Illinois State Museum concert rings melodically

Paul Watson, Lamp staff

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Acoustic music, singing and humorous banter filled the Thorne Deuel Auditorium in the basement of the Illinois State Museum.

Wil Maring and Robert Bowlin performed original compositions and covered Americana, folk and blues songs for the March 14 installment of the Music at the Museum series which is produced by Chris Vallillo.

Vallillo opened the concert a little after 7 p.m. He explained to the audience of about 50 people that the series features acoustic musicians whose music resonates with the history of Illinois.

In Vallillo’s introduction of the performers, he said that Maring grew up in Southern Illinois, that he currently lives in Cobden, and that he has won a songwriting contest.

He said Bowlin had worked in Nashville and performed with Bill Monroe, a bluegrass music pioneer, as well as appearing on stage with other country artists. Both Maring and Bowlin have appeared on the Grand Ole Opry.

As soon as the duo took the stage, the light-hearted homespun personality of Maring engaged the audience with her humorous banter and well-intentioned ribbing with Bowlin. Maring sang most of the repertoire and played the bass lines on an upright bass for most of the songs. Occasionally, she would play rhythm on an acoustic guitar.

Maring wrote the majority of the songs performed. “Rows” is an example of her lyric writing style. She paints word pictures for the audience to see with their minds’ eyes, transporting them to a remote time and another place:

Rows of daffodils roll across the hills.

Rows of blackbirds on the line.

Rows of wild red roses, climbing oak fence posts.

My life lies in rows.

Most of the audience seemed to be familiar with some of the original compositions.  For those who were not, they would have found themselves tapping their feet when Maring and Bowlin performed “Bottomlands,” Maring’s 1998 songwriting-competition-winning entry. The song’s country-music style “boom-chuck” rhythm encouraged the foot tapping.

Maring’s singing voice easily fits in the mezzo-soprano range.  Her songs are reflective, so there is no need for a vocal workout.  One of the pleasant surprises of the evening occurred during the first set’s closing number: a cover of Etta James’ “At Last.” Maring worked her diaphragm as she belted out lyrics reminiscent of James. One could almost imagine James singing a duet with her.

Bowlin sang a song or two, contributed occasional backing vocals, and played violin on two songs, but primarily played acoustic guitar with a flat-pick. Bowlin knows the fretboard well and uses it to sound like two people are playing the same instrument. He plays fluidly, making the job look effortless.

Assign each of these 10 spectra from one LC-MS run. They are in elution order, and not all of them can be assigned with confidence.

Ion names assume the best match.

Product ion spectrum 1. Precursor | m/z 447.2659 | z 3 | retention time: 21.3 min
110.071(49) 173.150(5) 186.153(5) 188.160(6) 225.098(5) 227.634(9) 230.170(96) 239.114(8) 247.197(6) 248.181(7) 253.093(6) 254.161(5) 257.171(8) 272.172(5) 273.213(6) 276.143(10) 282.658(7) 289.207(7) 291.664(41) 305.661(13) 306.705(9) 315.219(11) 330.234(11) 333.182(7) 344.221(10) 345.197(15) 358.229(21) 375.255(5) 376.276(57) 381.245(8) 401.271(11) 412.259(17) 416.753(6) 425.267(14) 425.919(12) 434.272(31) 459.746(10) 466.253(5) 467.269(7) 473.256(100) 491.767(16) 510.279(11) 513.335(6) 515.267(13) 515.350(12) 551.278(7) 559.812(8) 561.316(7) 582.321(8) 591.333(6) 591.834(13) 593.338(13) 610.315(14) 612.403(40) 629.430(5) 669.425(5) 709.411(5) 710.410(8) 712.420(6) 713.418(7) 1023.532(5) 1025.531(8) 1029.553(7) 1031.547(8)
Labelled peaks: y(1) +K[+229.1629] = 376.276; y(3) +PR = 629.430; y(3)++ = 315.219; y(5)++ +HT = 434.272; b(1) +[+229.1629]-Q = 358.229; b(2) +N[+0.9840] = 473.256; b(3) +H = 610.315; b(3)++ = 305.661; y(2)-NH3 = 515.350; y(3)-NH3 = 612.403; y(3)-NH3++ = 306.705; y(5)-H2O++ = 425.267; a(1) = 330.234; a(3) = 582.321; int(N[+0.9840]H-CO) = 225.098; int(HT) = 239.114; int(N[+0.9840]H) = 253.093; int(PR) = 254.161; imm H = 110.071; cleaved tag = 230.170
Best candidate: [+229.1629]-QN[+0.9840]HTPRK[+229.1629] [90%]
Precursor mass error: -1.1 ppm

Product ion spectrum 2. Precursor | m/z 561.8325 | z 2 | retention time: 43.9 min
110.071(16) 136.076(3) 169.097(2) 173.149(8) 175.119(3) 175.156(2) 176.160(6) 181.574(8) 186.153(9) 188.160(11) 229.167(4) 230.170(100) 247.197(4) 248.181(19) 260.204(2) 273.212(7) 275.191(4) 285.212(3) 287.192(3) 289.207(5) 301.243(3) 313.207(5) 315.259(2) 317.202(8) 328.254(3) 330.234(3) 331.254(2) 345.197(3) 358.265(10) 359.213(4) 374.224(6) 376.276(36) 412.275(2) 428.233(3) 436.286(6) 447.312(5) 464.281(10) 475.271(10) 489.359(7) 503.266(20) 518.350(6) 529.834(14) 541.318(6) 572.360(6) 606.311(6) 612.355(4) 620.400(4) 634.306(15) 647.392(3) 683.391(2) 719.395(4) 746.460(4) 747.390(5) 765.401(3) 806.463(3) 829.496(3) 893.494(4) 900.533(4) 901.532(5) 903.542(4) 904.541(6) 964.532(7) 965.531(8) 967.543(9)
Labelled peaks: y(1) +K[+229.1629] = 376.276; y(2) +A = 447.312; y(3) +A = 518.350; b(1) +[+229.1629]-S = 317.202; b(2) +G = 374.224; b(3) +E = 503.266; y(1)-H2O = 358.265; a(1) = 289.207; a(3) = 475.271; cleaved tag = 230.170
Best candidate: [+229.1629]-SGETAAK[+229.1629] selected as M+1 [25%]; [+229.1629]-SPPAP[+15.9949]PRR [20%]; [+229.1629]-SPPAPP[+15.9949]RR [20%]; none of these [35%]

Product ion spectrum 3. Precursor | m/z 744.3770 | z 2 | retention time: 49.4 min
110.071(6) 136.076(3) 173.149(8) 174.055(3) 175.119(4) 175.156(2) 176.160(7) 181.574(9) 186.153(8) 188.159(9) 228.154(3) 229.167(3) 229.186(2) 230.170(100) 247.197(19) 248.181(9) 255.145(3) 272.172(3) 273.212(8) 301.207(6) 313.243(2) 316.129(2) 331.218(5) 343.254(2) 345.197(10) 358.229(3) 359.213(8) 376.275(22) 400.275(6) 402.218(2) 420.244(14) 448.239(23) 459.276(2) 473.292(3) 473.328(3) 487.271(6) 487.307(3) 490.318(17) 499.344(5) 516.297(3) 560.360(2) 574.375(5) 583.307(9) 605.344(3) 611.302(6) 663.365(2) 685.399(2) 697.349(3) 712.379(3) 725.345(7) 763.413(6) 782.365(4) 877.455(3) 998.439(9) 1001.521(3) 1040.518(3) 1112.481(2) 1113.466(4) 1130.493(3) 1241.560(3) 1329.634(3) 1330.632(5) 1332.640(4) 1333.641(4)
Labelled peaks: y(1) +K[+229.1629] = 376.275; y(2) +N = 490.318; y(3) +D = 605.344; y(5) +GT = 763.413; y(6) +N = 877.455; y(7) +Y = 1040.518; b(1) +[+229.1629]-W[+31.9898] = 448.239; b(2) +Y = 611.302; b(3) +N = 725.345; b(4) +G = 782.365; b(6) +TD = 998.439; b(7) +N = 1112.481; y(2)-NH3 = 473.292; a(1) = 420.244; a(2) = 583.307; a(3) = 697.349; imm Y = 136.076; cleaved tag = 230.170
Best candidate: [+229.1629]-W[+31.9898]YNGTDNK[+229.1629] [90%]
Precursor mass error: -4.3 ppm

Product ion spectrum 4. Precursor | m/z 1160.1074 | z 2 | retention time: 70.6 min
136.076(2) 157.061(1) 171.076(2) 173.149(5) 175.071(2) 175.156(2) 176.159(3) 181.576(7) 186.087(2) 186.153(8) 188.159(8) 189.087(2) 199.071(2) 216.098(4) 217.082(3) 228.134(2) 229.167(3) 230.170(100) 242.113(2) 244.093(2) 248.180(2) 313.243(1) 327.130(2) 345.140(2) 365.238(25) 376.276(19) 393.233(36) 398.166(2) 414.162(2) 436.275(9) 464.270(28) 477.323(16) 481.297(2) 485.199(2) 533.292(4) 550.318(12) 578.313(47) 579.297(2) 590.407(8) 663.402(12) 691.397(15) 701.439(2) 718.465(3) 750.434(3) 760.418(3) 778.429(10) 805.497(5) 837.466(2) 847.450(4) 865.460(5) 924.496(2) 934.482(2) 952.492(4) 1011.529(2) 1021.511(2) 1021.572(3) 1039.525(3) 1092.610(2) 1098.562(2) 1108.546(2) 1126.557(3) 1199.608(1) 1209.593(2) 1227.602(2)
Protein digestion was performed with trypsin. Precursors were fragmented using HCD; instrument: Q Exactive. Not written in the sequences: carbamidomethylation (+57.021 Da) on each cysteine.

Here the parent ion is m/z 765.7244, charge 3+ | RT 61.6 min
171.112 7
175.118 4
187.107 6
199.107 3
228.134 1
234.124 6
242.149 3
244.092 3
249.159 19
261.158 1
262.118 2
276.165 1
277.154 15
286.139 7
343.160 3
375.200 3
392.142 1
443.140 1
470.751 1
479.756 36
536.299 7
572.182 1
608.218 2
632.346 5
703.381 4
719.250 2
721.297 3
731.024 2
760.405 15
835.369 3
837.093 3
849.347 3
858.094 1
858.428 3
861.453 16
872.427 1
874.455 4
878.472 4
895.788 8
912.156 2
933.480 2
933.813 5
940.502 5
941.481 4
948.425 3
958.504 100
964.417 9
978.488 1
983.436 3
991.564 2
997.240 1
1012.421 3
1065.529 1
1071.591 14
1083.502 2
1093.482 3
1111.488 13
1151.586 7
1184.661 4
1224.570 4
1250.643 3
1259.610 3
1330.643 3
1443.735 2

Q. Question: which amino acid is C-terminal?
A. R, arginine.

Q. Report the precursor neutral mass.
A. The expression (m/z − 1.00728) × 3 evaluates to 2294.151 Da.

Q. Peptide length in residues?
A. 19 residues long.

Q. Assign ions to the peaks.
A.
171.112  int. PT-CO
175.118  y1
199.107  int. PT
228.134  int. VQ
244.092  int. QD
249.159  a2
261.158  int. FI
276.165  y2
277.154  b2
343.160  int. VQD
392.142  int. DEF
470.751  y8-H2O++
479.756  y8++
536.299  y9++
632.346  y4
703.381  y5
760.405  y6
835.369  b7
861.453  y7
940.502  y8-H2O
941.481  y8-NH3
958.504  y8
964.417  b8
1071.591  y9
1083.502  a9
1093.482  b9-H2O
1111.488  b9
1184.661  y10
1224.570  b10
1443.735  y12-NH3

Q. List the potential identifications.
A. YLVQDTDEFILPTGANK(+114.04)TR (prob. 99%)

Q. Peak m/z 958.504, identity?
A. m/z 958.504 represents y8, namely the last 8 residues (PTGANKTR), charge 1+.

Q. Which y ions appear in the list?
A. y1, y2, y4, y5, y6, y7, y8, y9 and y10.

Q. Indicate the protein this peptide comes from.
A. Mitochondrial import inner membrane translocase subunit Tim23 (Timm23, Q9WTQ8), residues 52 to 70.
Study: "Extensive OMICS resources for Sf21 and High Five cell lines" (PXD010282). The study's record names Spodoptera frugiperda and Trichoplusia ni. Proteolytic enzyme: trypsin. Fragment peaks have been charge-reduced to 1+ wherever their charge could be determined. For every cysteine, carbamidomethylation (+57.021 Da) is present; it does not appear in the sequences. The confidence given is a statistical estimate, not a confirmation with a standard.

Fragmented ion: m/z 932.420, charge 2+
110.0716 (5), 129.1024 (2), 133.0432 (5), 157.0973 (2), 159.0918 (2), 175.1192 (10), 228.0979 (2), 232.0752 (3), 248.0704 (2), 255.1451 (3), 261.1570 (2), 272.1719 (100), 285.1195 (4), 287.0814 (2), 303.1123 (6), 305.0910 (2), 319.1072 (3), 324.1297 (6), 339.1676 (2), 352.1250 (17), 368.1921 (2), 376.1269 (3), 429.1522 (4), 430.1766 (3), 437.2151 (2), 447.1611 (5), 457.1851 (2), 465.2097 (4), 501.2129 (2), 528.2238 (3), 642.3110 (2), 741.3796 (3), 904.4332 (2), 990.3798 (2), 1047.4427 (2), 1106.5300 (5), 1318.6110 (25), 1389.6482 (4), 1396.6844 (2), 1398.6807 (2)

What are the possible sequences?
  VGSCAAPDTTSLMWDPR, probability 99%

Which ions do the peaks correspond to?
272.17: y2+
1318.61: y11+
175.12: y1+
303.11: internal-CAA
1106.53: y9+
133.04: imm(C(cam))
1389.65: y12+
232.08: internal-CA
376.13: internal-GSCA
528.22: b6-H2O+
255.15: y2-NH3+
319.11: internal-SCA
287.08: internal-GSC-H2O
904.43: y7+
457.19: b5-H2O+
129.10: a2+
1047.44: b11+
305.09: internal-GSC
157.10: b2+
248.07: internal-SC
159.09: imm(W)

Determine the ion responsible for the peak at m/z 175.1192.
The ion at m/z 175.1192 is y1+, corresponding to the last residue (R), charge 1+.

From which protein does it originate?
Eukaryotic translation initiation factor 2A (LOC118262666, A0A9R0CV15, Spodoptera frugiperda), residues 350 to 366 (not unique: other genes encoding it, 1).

Bowlin showcased his technique with his instrumental titled “On the Border.” While he played, Maring sat at the edge of the stage listening along with the audience.

Bowlin played violin on “A Dance to the St. Anne’s Reel,” while Maring played acoustic guitar.  Bowlin began the song using the violin bow percussively against the violin strings. During the instrumental solo the audience applauded Bowlin’s playing. The solo clearly reflected the song’s melody. Both Bowlin and Maring sped up the tempo as the solo turned into an outro.

Bowling played a 1920s violin made in Italy, which he repaired himself. Maring wrote the words to a folk dance tune called “St. Anne’s Reel.”

Vallillo, who is also a guitarist and singer, opened the musical performance with a cover of Claudia Nygaard’s “His Left Side.” He accompanied his strong baritone vocals with a resonator guitar played with fingerpicks.

To begin the second set after the intermission, Bowlin joined Vallillo to play a cover of the song “Steel Guitar Rag,” which Bob Wills recorded in the 1930s in a Western-swing style. They performed the song as an instrumental to spotlight Vallillo’s slide playing on a resonator guitar and Bowlin’s lead playing on a vintage Larson guitar.

During the intermission, cookies and coffee were available to the audience. Maring and Bowlin chatted with attendees and sold CDs of their music. Maring also sold her artwork.

Maring and Bowlin were booked to replace Vivian Nesbitt, who was scheduled to perform “Mother Jones in Heaven,” a one-woman musical about labor organizer Mother Jones. Nesbitt had broken her leg more than a month earlier and had to cancel her March concert dates.

The next installment of the Music at the Museum series features Suzie Vinnick, a roots and blues singer from Canada from 7 to 9 p.m. April 11, 2019. Admission costs $10 for adults and $8 for museum members and children under 12.

Paul Watson can be reached at [email protected]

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Illinois State Museum concert rings melodically